from the Darren Dreger Report at TSN,
NHL deputy commissioner Bill Daly and NHLPA Executive Director Don Fehr will meet with the IIHF in Portugal on Thursday.
Whether discussed at this meeting or not, there's a growing sense of urgency in determining the NHL's plans to continue to expand its European profile.
While it's not CBA related, the NHL and NHLPA did agree to work together to send four NHL teams back to Europe next fall for regular season games. Sources say there has been little progress in planning the NHL's return and time may be running out. NHL clubs are already making plans for their 2014 training camps and preseason games and the marketing impact required may suffer because of the loose ends.
The World Cup of Hockey is also on the list of items that IIHF executives would like to discuss this week.
Without question, both the NHLPA and the NHL are keenly interested in bringing this spectacle back, however, aside from some informal discussions, there appears to be little urgency to kick this joint initiative into high gear.
read on for more topics...
from Tim Panaccio of CSNPhilly,
Chris Pronger walks a fine line between working for the Flyers in a scouting capacity and sitting in on meetings with management, all the while being a dues-paying member of the NHLPA.
Such is the life of a former player, struck down by post-concussion syndrome, and living between two worlds -- permanently disabled player and club scouting.
“I have yet to be told what my duties are,” said Pronger, who still suffers from headaches from an ocular concussion, and likely will for the rest of his life.
“As still an active player and a dues-paying member of the [NHLPA] and all that, I know my role will be somewhat limited still in what I can and can’t do," Pronger said on Thursday at Flyers training camp.
Pronger is not an active player in the true sense. He can’t retire without harming the Flyers' salary infrastructure. Under the CBA, they would be stuck with his near-$4.9 million cap hit for the remaining four years of his contract without the ability to place him on LTIR.
About 90 players attended the program which was designed to help them prepare for 'NHL life'.
from Andrew Gross of the Record,
Now running the NHL Players' Association and not baseball's players' union, Don Fehr could defer all questions on Alex Rodriguez and his looming suspension in the Biogenesis scandal on the basis of not being in the loop.
However, Fehr made it clear that A-Rod had every right to appeal the suspension, something the other 13 players handed bans chose not to do.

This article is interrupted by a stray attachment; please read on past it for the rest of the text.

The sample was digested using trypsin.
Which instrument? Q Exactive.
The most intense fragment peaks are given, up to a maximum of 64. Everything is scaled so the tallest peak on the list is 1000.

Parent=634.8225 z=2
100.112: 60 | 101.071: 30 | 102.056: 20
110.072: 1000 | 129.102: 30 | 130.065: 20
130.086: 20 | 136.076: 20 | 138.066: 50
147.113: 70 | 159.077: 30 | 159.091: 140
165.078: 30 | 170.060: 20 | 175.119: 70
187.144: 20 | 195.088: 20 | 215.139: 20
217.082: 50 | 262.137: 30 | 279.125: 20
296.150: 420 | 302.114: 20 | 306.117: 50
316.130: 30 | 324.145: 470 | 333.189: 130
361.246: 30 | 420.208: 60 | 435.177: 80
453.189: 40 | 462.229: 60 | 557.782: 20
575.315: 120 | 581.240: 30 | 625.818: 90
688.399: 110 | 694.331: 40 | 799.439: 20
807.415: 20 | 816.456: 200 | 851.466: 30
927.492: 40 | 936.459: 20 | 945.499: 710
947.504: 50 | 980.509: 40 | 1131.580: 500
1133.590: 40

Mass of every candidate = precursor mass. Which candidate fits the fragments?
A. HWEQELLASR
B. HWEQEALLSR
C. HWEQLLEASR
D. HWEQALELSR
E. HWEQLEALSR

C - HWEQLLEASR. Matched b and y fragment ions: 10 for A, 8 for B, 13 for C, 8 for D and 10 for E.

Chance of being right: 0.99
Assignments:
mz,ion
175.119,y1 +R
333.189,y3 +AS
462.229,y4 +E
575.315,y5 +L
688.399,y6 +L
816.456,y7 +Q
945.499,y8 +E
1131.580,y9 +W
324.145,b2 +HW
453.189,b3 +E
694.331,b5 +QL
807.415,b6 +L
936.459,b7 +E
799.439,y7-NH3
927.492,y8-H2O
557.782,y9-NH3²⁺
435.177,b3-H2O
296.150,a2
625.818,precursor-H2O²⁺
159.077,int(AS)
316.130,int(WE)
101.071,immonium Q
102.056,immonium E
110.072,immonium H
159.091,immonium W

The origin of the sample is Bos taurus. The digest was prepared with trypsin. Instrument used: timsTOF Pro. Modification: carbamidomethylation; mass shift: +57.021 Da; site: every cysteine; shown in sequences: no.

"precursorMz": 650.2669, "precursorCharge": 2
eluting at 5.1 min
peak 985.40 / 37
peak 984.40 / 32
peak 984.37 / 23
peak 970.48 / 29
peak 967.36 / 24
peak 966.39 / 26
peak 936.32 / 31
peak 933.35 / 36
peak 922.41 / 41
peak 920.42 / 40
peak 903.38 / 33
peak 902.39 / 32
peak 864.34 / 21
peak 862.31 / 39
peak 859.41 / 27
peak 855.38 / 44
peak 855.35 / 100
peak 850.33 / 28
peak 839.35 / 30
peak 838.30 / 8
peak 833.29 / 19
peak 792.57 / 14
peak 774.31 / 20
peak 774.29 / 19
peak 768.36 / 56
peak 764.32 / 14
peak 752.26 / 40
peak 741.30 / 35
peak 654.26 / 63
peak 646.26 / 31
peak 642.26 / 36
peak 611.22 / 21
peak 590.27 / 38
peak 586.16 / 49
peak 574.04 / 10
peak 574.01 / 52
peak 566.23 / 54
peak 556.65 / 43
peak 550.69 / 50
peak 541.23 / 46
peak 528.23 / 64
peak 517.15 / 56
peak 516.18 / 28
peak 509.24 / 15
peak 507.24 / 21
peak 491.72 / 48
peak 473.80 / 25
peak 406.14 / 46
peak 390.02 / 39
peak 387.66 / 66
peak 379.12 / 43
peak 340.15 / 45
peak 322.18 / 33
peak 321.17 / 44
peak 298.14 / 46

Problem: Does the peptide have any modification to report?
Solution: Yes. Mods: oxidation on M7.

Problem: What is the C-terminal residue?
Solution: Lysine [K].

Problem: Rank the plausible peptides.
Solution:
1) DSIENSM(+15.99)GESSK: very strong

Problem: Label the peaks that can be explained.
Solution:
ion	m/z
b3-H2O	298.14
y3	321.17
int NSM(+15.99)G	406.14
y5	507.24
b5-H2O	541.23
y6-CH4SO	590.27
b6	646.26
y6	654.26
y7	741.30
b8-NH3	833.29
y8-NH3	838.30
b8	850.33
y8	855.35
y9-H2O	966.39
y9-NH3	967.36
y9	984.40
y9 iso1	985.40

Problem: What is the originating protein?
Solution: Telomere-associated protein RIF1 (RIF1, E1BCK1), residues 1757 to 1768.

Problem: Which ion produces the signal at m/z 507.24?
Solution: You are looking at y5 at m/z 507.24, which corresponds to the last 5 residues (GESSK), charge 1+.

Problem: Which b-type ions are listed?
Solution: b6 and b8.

"All I can say is that I have complete confidence in the team that's there to represent the players to the best of their ability," Fehr said Thursday at Yankee Stadium as he was on hand for the announcement of outdoor hockey games between the Rangers and Devils on Jan. 26 and the Rangers and Islanders on Jan. 29.
"Any player, if he wants to have a hearing, it's an absolute right to have a hearing and the facts will be what the facts are," Fehr added....
Fehr had little to say when asked about the lack of performance-enhancing drug scandals in hockey, other than the NHLPA was satisfied with hockey's drug-testing program.
"Maybe the culture is different," Fehr said.
a bit more...
from Lewie Krashinsky of Sportsnet,
Organized by Dominic Moore, Smashfest is a charity ping-pong tournament created to raise funds for concussion research. Numerous players, including Martin St. Louis, Phil Kessel, David Clarkson and Kevin Westgarth, attended the second annual event Thursday.
“Great to see (Bettman) supporting a great charity event at Smashfest. Maybe we can get a dunk tank or something and make a little more money off of it,” quipped Westgarth, a tough Hurricanes winger who was heavily involved in the labour negotiations. “We want to bridge the gaps in our relationship, and hopefully (Bettman’s support for concussion research) can go a long way to doing that.”
The physical nature of hockey will naturally lead to concussions, Westgarth conceded, but that frequency and severity of head injuries is something worth trying to reduce.
“It’s an incredibly important topic to our membership in the PA. We’re going to do everything we can to make sure concussions are as small an issue as possible and that guys get treated properly and have long lives after their very short careers.”
About Kukla's Korner Hockey
Paul Kukla founded Kukla’s Korner in 2005 and the site has since become the must-read site on the ‘net for all the latest happenings around the NHL.